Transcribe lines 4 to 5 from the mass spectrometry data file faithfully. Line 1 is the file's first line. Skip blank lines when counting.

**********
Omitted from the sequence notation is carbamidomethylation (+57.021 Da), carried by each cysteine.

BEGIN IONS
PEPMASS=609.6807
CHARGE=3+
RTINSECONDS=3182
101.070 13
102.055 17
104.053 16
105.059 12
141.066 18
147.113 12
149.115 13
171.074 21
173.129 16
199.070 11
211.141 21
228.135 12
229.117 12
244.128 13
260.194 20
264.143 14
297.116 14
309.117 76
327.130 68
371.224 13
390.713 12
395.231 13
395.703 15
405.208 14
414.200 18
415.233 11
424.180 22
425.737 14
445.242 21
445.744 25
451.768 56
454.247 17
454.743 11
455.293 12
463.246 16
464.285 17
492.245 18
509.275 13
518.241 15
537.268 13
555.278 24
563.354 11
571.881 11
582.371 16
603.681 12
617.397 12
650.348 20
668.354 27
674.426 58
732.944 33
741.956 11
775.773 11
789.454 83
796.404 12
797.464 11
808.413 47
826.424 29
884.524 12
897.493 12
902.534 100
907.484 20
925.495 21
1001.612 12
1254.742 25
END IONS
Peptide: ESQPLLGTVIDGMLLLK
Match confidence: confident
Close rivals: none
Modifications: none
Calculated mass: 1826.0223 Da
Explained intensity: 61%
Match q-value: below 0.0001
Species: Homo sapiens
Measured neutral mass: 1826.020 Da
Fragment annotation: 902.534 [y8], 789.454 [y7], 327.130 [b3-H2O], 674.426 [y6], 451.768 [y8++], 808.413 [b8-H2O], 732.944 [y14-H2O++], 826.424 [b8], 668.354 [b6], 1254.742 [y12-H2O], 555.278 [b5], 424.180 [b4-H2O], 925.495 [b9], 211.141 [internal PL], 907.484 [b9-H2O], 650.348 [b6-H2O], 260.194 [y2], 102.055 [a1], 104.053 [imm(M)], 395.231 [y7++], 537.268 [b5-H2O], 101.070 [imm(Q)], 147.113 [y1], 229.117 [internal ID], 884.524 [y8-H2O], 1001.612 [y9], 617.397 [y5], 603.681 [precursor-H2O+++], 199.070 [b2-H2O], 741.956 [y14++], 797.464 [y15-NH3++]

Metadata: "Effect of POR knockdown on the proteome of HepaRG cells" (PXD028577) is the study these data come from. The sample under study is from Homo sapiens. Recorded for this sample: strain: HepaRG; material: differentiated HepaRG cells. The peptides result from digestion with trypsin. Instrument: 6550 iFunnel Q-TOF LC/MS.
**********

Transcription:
CHARGE=3+
RTINSECONDS=3182